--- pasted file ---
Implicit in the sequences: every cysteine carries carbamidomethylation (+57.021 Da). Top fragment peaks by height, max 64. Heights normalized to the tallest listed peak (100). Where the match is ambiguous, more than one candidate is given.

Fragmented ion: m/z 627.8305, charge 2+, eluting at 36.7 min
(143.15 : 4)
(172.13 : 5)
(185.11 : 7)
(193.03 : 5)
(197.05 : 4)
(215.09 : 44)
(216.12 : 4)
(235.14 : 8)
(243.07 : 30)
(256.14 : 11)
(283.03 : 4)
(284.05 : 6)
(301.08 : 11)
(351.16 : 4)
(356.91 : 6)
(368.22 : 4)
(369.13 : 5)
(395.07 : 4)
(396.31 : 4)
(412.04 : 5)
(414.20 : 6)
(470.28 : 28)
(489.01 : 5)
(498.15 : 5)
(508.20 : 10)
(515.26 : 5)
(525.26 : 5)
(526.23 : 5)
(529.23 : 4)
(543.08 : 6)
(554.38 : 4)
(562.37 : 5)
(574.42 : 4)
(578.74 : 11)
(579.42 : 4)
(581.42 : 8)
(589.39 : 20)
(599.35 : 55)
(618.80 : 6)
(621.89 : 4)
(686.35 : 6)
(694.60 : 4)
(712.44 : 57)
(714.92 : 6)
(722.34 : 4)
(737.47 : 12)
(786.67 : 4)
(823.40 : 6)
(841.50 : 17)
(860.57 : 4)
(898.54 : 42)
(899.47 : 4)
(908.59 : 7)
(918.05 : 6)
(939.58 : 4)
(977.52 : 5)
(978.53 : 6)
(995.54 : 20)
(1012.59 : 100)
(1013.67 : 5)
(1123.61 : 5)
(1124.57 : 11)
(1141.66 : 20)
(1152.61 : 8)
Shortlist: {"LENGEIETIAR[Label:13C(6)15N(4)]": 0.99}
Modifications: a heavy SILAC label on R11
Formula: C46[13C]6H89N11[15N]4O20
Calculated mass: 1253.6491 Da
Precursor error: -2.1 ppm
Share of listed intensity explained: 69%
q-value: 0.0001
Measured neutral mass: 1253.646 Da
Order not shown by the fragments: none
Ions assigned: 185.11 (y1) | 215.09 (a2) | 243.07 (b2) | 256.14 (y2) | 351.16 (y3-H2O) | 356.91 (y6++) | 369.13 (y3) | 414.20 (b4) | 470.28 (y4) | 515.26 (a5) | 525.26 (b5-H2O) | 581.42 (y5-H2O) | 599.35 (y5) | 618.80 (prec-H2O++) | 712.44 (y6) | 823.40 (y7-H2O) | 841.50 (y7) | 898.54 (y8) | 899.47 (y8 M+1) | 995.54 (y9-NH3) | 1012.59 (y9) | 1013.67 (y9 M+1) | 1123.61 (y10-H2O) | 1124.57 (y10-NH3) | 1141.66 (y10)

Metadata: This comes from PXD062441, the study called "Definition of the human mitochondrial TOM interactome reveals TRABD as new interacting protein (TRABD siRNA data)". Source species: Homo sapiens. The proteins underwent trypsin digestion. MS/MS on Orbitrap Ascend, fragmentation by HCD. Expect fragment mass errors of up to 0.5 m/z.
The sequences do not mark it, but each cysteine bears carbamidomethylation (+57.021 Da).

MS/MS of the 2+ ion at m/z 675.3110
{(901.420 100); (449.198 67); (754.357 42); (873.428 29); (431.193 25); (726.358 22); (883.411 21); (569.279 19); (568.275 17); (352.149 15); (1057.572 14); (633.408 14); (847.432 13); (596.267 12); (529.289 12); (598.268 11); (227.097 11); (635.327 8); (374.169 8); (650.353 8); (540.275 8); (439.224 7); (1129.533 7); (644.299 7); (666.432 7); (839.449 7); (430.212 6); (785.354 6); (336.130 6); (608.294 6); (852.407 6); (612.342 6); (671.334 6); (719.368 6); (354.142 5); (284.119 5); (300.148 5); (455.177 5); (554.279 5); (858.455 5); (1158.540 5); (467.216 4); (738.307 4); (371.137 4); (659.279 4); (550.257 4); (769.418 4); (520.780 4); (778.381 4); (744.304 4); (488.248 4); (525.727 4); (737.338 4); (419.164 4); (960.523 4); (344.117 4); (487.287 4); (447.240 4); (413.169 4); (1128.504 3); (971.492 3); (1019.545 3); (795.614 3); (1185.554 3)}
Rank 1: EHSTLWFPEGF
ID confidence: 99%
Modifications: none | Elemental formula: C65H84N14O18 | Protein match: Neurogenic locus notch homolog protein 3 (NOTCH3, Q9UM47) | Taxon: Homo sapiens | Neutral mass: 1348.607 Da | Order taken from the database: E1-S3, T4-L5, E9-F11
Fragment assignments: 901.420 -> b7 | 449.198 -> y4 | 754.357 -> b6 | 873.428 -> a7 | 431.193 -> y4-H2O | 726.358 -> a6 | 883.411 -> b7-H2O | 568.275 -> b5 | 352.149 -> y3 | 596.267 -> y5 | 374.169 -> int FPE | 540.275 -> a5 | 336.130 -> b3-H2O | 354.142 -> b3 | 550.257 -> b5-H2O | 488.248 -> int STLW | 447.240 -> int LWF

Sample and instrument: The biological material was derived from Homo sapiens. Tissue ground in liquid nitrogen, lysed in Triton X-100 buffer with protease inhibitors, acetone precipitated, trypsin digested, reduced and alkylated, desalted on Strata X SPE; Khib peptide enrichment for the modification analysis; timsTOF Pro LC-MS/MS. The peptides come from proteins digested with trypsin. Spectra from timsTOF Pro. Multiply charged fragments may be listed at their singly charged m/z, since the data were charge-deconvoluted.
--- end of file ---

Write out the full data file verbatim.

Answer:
Implicit in the sequences: every cysteine carries carbamidomethylation (+57.021 Da). Top fragment peaks by height, max 64. Heights normalized to the tallest listed peak (100). Where the match is ambiguous, more than one candidate is given.

Fragmented ion: m/z 627.8305, charge 2+, eluting at 36.7 min
(143.15 : 4)
(172.13 : 5)
(185.11 : 7)
(193.03 : 5)
(197.05 : 4)
(215.09 : 44)
(216.12 : 4)
(235.14 : 8)
(243.07 : 30)
(256.14 : 11)
(283.03 : 4)
(284.05 : 6)
(301.08 : 11)
(351.16 : 4)
(356.91 : 6)
(368.22 : 4)
(369.13 : 5)
(395.07 : 4)
(396.31 : 4)
(412.04 : 5)
(414.20 : 6)
(470.28 : 28)
(489.01 : 5)
(498.15 : 5)
(508.20 : 10)
(515.26 : 5)
(525.26 : 5)
(526.23 : 5)
(529.23 : 4)
(543.08 : 6)
(554.38 : 4)
(562.37 : 5)
(574.42 : 4)
(578.74 : 11)
(579.42 : 4)
(581.42 : 8)
(589.39 : 20)
(599.35 : 55)
(618.80 : 6)
(621.89 : 4)
(686.35 : 6)
(694.60 : 4)
(712.44 : 57)
(714.92 : 6)
(722.34 : 4)
(737.47 : 12)
(786.67 : 4)
(823.40 : 6)
(841.50 : 17)
(860.57 : 4)
(898.54 : 42)
(899.47 : 4)
(908.59 : 7)
(918.05 : 6)
(939.58 : 4)
(977.52 : 5)
(978.53 : 6)
(995.54 : 20)
(1012.59 : 100)
(1013.67 : 5)
(1123.61 : 5)
(1124.57 : 11)
(1141.66 : 20)
(1152.61 : 8)
Shortlist: {"LENGEIETIAR[Label:13C(6)15N(4)]": 0.99}
Modifications: a heavy SILAC label on R11
Formula: C46[13C]6H89N11[15N]4O20
Calculated mass: 1253.6491 Da
Precursor error: -2.1 ppm
Share of listed intensity explained: 69%
q-value: 0.0001
Measured neutral mass: 1253.646 Da
Order not shown by the fragments: none
Ions assigned: 185.11 (y1) | 215.09 (a2) | 243.07 (b2) | 256.14 (y2) | 351.16 (y3-H2O) | 356.91 (y6++) | 369.13 (y3) | 414.20 (b4) | 470.28 (y4) | 515.26 (a5) | 525.26 (b5-H2O) | 581.42 (y5-H2O) | 599.35 (y5) | 618.80 (prec-H2O++) | 712.44 (y6) | 823.40 (y7-H2O) | 841.50 (y7) | 898.54 (y8) | 899.47 (y8 M+1) | 995.54 (y9-NH3) | 1012.59 (y9) | 1013.67 (y9 M+1) | 1123.61 (y10-H2O) | 1124.57 (y10-NH3) | 1141.66 (y10)

Metadata: This comes from PXD062441, the study called "Definition of the human mitochondrial TOM interactome reveals TRABD as new interacting protein (TRABD siRNA data)". Source species: Homo sapiens. The proteins underwent trypsin digestion. MS/MS on Orbitrap Ascend, fragmentation by HCD. Expect fragment mass errors of up to 0.5 m/z.
The sequences do not mark it, but each cysteine bears carbamidomethylation (+57.021 Da).

MS/MS of the 2+ ion at m/z 675.3110
{(901.420 100); (449.198 67); (754.357 42); (873.428 29); (431.193 25); (726.358 22); (883.411 21); (569.279 19); (568.275 17); (352.149 15); (1057.572 14); (633.408 14); (847.432 13); (596.267 12); (529.289 12); (598.268 11); (227.097 11); (635.327 8); (374.169 8); (650.353 8); (540.275 8); (439.224 7); (1129.533 7); (644.299 7); (666.432 7); (839.449 7); (430.212 6); (785.354 6); (336.130 6); (608.294 6); (852.407 6); (612.342 6); (671.334 6); (719.368 6); (354.142 5); (284.119 5); (300.148 5); (455.177 5); (554.279 5); (858.455 5); (1158.540 5); (467.216 4); (738.307 4); (371.137 4); (659.279 4); (550.257 4); (769.418 4); (520.780 4); (778.381 4); (744.304 4); (488.248 4); (525.727 4); (737.338 4); (419.164 4); (960.523 4); (344.117 4); (487.287 4); (447.240 4); (413.169 4); (1128.504 3); (971.492 3); (1019.545 3); (795.614 3); (1185.554 3)}
Rank 1: EHSTLWFPEGF
ID confidence: 99%
Modifications: none | Elemental formula: C65H84N14O18 | Protein match: Neurogenic locus notch homolog protein 3 (NOTCH3, Q9UM47) | Taxon: Homo sapiens | Neutral mass: 1348.607 Da | Order taken from the database: E1-S3, T4-L5, E9-F11
Fragment assignments: 901.420 -> b7 | 449.198 -> y4 | 754.357 -> b6 | 873.428 -> a7 | 431.193 -> y4-H2O | 726.358 -> a6 | 883.411 -> b7-H2O | 568.275 -> b5 | 352.149 -> y3 | 596.267 -> y5 | 374.169 -> int FPE | 540.275 -> a5 | 336.130 -> b3-H2O | 354.142 -> b3 | 550.257 -> b5-H2O | 488.248 -> int STLW | 447.240 -> int LWF

Sample and instrument: The biological material was derived from Homo sapiens. Tissue ground in liquid nitrogen, lysed in Triton X-100 buffer with protease inhibitors, acetone precipitated, trypsin digested, reduced and alkylated, desalted on Strata X SPE; Khib peptide enrichment for the modification analysis; timsTOF Pro LC-MS/MS. The peptides come from proteins digested with trypsin. Spectra from timsTOF Pro. Multiply charged fragments may be listed at their singly charged m/z, since the data were charge-deconvoluted.